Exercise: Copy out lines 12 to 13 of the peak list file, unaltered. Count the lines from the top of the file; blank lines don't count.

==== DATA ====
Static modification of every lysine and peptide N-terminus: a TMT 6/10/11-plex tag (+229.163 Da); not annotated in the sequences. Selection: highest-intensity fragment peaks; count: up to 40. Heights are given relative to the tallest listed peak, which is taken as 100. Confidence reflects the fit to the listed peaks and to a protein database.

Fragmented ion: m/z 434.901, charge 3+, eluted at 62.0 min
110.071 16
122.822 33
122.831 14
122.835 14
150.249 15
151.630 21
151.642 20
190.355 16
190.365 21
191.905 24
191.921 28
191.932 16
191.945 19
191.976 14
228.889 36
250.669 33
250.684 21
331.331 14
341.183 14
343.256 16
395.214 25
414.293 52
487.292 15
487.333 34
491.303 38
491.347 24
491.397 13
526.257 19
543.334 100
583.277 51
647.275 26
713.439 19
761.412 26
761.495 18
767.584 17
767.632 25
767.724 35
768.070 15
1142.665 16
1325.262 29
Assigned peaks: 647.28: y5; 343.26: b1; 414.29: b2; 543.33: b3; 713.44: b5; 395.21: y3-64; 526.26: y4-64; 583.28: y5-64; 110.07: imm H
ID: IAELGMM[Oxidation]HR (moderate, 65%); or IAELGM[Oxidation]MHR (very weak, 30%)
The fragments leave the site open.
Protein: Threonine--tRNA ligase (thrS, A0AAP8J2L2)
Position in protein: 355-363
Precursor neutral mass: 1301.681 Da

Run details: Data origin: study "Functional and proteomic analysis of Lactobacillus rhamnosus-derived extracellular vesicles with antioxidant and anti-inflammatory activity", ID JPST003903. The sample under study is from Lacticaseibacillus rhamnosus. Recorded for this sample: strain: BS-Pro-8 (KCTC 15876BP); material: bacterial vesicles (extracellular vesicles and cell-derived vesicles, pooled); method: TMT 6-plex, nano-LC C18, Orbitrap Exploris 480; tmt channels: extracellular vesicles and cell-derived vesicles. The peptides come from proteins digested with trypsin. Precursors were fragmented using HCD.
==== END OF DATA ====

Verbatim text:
191.905 24
191.921 28